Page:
In 1 Corinthians 1 Paul continues the conversation about what it is that God desires from us, though the language changes somewhat. Here the target isn’t religious ritual, but worldly wisdom. Paul speaks on behalf of God: “I will destroy the wisdom of the wise, and the discernment of the discerning I will thwart” (1 Cor. 1:19). This is a passage that some, including me, will struggle with, for it seems to suggest that the Christian faith is anti-intellectual. That is, however, not what Paul would want us to hear (I don’t think – hopefully). Instead, he suggests that what the world considers foolish – the cross – God considers wise. He notes that while the Jews want signs and the Greeks wisdom, all Christians have to proclaim is the cross, which is a stumbling block to one group and foolishness to another. And yet, to those who wish to have their lives transformed, the message of the Cross is full of the power of God’s wisdom. You may not be powerful, you may not be strong, you may not be of high estate, but that need not be a problem, for God’s wisdom, strength, and stature is sufficient for righteousness, sanctification, and redemption. So, if you must boast, boast in the one who was crucified – the one who experienced complete powerlessness, and yet in this reveals the righteousness of God.

Finally we come to the Beatitudes, and return to the mountain. Jesus is depicted here in this moment as the new law-giver, the new Moses, the one who brings God’s directives to humanity. In Micah, the people are commanded to make their defense to the mountains, and here the mountains bear witness to God’s new word. Actually it’s not a new word, but a reaffirmation and reapplying of God’s longstanding commitment to the well-being of the creation. Now, we can, if we wish, spiritualize these first statements of blessings into the “Be Happy Attitudes,” but to turn these into expressions of positive confession would be a mistake. It would also be a mistake to turn these blessings into requirements – so that we must earn God’s blessings by experiencing poverty and grief, persecution and humiliation. It is not something that we pursue, as if we’re seeking after martyrdom, but it is a description of reality in the world. As God engages this world, Jesus promises us that God has chosen to bless those whom society relegates to the sidelines (at best).

The blessings that Matthew presents are the gifts of God bestowed on those who are not rich and powerful in this life. It is a statement that in contrast to the way the world usually works; God isn’t inclined to bless the strong and the powerful, the acquisitive and the violent. But instead, God reaches out to bless the poor and the meek, those who mourn and those hunger and thirst for justice, the merciful, pure in heart and those who seek to be peacemakers, those who are persecuted – whether for righteousness or for the sake of the Christ. And the blessings are all wrapped up in experiencing firsthand the realm of God. The phrase in Matthew is Kingdom of Heaven, but we make a mistake if we assume that these blessings of the Kingdom are reserved for some other life, beyond this one. Consider the promise that the meek “will inherit the earth.” And if we understand the prayer Jesus taught the disciples, God’s will is being done on earth as in heaven – there is therefore no bifurcation between the two. To follow Jesus is not an opiate, but a call to live out the new law of love that Jesus is revealing from the mountain of God. But remember, walking humbly with God means that suffering may likely continue. There may be blessing and happiness, but it is to be found in the midst of this life, with its suffering, even as we work to transform the world in which we find ourselves? For as Jesus says, if you’re persecuted, remember that you stand in a long line of those who have experienced persecution, a line that takes you back to the prophets of old. .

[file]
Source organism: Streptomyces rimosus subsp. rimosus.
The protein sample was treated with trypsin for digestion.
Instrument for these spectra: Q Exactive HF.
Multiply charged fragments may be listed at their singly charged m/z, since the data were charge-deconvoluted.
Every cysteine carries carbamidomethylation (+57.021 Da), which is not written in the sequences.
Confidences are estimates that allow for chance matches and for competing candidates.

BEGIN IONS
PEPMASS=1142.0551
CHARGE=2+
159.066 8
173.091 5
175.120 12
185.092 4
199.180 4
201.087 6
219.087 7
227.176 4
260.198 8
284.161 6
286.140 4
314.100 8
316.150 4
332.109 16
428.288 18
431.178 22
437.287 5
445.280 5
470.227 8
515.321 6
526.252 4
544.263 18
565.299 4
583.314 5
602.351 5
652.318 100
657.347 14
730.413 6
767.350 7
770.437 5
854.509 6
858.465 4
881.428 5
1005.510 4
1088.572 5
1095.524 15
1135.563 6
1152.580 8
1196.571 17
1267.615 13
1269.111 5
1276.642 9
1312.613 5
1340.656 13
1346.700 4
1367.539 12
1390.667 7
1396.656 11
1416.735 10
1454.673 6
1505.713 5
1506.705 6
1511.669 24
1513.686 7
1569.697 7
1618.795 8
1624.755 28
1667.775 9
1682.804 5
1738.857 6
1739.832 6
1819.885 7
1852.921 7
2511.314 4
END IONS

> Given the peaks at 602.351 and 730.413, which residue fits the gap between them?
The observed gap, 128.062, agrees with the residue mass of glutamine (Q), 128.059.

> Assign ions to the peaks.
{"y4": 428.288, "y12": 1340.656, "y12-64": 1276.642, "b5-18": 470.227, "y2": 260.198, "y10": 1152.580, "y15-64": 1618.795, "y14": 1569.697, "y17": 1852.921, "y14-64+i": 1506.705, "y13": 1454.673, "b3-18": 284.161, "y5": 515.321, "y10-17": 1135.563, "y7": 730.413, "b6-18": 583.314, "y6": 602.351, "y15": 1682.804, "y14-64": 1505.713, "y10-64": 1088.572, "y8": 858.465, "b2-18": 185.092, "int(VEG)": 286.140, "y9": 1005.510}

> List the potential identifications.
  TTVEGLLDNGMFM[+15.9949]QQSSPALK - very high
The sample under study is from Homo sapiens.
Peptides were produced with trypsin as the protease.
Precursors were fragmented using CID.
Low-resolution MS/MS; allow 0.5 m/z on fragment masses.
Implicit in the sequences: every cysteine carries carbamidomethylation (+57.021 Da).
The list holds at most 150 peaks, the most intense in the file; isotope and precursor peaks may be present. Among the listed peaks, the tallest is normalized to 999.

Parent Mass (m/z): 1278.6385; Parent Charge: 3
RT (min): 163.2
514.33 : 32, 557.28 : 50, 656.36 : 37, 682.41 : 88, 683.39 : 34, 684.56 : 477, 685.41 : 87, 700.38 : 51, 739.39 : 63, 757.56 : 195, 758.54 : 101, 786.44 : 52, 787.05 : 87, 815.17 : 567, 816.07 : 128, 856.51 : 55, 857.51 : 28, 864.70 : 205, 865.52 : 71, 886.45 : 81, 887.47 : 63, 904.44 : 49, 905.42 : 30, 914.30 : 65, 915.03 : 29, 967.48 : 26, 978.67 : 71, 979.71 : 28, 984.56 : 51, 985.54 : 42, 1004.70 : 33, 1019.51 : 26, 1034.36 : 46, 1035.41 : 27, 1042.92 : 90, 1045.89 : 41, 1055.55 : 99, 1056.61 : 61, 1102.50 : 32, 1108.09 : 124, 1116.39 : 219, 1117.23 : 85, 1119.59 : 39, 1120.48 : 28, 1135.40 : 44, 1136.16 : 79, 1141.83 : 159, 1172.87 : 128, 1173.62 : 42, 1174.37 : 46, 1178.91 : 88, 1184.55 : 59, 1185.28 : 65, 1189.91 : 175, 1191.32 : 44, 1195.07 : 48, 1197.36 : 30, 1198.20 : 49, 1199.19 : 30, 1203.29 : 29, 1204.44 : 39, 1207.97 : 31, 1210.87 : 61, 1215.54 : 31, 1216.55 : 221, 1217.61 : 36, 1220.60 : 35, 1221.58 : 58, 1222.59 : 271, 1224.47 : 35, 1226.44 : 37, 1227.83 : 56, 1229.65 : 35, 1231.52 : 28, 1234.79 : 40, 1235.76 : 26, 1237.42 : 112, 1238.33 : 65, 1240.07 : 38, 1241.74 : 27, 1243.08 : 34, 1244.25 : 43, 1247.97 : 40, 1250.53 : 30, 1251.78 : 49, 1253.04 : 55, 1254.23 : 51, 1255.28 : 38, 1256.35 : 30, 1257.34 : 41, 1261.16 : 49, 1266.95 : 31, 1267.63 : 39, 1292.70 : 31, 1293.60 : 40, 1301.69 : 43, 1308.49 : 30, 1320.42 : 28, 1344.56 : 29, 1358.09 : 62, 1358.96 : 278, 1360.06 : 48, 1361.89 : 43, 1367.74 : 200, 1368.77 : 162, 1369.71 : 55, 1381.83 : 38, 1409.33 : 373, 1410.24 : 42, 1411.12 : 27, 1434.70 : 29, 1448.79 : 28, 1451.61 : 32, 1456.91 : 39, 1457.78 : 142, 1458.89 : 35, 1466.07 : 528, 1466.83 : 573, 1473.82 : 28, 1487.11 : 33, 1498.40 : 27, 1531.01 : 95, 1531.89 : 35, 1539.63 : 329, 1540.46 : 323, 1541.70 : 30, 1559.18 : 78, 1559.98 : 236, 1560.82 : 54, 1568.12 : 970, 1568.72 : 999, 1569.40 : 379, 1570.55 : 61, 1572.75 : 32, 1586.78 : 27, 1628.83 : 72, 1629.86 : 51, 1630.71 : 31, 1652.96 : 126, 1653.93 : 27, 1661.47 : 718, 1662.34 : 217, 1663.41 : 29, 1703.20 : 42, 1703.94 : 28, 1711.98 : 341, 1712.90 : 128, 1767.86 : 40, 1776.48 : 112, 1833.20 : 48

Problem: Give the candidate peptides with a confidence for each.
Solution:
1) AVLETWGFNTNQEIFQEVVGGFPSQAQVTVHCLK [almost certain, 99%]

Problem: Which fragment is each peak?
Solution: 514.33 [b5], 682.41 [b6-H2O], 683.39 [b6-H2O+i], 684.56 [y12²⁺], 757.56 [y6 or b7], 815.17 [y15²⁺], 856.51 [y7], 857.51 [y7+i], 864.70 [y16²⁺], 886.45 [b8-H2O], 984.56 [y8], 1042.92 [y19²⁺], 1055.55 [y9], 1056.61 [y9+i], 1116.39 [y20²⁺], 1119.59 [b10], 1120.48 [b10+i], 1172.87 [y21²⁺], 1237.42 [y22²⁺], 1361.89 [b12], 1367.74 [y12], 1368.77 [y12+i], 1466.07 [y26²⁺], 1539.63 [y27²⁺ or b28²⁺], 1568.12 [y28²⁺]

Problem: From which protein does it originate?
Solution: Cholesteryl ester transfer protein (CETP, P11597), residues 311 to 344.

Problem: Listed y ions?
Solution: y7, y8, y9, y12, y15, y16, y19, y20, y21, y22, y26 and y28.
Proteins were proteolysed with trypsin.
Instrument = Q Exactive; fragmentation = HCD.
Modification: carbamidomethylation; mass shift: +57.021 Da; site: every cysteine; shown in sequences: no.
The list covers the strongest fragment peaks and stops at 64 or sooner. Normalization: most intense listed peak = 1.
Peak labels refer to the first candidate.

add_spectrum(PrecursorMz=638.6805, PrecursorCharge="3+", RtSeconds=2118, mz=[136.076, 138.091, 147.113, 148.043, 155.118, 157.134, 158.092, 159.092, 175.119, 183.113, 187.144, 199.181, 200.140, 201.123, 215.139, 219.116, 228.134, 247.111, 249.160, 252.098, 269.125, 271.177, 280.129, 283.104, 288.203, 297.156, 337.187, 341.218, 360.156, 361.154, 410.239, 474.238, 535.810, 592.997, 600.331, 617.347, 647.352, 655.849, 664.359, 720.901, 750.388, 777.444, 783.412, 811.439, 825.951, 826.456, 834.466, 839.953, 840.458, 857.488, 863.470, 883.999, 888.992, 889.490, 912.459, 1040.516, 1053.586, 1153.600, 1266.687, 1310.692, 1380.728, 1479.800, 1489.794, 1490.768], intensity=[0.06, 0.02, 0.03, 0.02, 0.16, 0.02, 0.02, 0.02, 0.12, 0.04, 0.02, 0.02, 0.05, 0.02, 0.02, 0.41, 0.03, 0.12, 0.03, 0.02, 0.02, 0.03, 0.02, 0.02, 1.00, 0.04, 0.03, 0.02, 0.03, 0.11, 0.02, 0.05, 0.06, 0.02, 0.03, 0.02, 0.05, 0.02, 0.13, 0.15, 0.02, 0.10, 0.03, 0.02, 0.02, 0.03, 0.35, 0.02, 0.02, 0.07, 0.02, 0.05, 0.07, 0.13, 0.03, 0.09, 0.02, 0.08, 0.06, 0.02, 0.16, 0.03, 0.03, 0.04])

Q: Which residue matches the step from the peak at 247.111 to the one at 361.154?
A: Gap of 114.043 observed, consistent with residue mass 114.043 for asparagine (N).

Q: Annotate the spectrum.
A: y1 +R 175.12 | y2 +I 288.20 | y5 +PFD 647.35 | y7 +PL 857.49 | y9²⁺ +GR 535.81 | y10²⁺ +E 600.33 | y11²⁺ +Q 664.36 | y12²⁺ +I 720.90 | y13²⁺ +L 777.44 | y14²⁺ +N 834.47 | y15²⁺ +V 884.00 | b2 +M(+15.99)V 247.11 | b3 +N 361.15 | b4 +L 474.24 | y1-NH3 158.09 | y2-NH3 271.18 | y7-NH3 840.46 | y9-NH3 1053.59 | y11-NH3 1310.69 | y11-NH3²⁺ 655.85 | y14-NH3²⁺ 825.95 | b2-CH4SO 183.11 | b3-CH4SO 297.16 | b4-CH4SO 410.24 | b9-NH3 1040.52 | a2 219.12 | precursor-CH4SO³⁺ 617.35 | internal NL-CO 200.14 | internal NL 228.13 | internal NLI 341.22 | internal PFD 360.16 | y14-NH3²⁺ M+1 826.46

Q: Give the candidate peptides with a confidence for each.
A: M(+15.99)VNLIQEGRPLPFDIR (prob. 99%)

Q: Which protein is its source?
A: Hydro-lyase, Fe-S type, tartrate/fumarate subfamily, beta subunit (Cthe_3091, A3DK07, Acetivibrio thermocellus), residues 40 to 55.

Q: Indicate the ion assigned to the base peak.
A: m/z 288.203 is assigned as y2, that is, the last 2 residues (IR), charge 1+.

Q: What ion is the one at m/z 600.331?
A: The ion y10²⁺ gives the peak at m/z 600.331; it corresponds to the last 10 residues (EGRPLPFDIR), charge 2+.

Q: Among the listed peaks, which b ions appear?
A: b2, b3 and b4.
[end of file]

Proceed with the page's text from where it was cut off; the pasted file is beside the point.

So what DOES God want? God wants us to remember that we live in a world that is filled with suffering and injustice and unhappiness, and God wishes us to devote our lives to transforming this reality. Thich Nhat Hanh, the Buddhist monk who has thought deeply about the relationship of the Buddha and Jesus points out that both the Buddha and Jesus understood that life involved suffering, and that both sought to provide a way out of it. He writes:

We too must learn to live in ways that reduce the world’s suffering. Suffering is always there, around us and inside us, and we have to find ways that alleviate the suffering and transform it into well-being and peace. (Living Buddha, Living Christ, Riverhead Books, 1995, pp. 48-49).

 
In this we will find blessings, for that is the promise of God, who has been revealed to us in the crucified one – Jesus the Christ.

2 comments:

David said...

That's one thing I like about Paul- he admits believing Christ died, was risen and is God appears absurd (foolish) to the casual observer. On the other hand, following God's law to treat others with love is a no brainer, not easy, but obvious.

UB said...

All about love. Begin with viewing everyone as equal.